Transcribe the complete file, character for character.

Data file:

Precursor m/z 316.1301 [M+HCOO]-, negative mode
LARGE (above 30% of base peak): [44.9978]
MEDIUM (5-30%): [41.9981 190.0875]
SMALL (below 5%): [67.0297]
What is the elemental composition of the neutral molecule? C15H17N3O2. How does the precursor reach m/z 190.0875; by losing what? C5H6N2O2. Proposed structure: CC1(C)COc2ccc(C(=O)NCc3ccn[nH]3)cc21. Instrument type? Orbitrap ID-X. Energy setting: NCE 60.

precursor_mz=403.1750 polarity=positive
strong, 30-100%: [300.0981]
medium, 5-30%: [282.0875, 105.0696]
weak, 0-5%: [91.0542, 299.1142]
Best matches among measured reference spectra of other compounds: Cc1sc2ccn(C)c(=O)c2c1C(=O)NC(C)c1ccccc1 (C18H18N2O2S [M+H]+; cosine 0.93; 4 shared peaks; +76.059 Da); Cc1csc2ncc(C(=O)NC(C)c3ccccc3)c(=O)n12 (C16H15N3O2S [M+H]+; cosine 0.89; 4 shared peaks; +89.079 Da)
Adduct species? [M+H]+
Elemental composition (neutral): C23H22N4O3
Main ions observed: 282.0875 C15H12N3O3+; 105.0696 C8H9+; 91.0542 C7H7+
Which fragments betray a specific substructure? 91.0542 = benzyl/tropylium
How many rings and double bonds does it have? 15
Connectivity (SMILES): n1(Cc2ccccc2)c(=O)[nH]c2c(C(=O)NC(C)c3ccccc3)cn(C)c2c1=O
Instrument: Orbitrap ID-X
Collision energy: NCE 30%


Precursor m/z 316.1301 [M+HCOO]-, negative mode
LARGE (above 30% of base peak): [44.9978]
MEDIUM (5-30%): [41.9981 190.0875]
SMALL (below 5%): [67.0297]
What is the elemental composition of the neutral molecule? C15H17N3O2. How does the precursor reach m/z 190.0875; by losing what? C5H6N2O2. Proposed structure: CC1(C)COc2ccc(C(=O)NCc3ccn[nH]3)cc21. Instrument type? Orbitrap ID-X. Energy setting: NCE 60.

precursor_mz=403.1750 polarity=positive
strong, 30-100%: [300.0981]
medium, 5-30%: [282.0875, 105.0696]
weak, 0-5%: [91.0542, 299.1142]
Best matches among measured reference spectra of other compounds: Cc1sc2ccn(C)c(=O)c2c1C(=O)NC(C)c1ccccc1 (C18H18N2O2S [M+H]+; cosine 0.93; 4 shared peaks; +76.059 Da); Cc1csc2ncc(C(=O)NC(C)c3ccccc3)c(=O)n12 (C16H15N3O2S [M+H]+; cosine 0.89; 4 shared peaks; +89.079 Da)
Adduct species? [M+H]+
Elemental composition (neutral): C23H22N4O3
Main ions observed: 282.0875 C15H12N3O3+; 105.0696 C8H9+; 91.0542 C7H7+
Which fragments betray a specific substructure? 91.0542 = benzyl/tropylium
How many rings and double bonds does it have? 15
Connectivity (SMILES): n1(Cc2ccccc2)c(=O)[nH]c2c(C(=O)NC(C)c3ccccc3)cn(C)c2c1=O
Instrument: Orbitrap ID-X
Collision energy: NCE 30%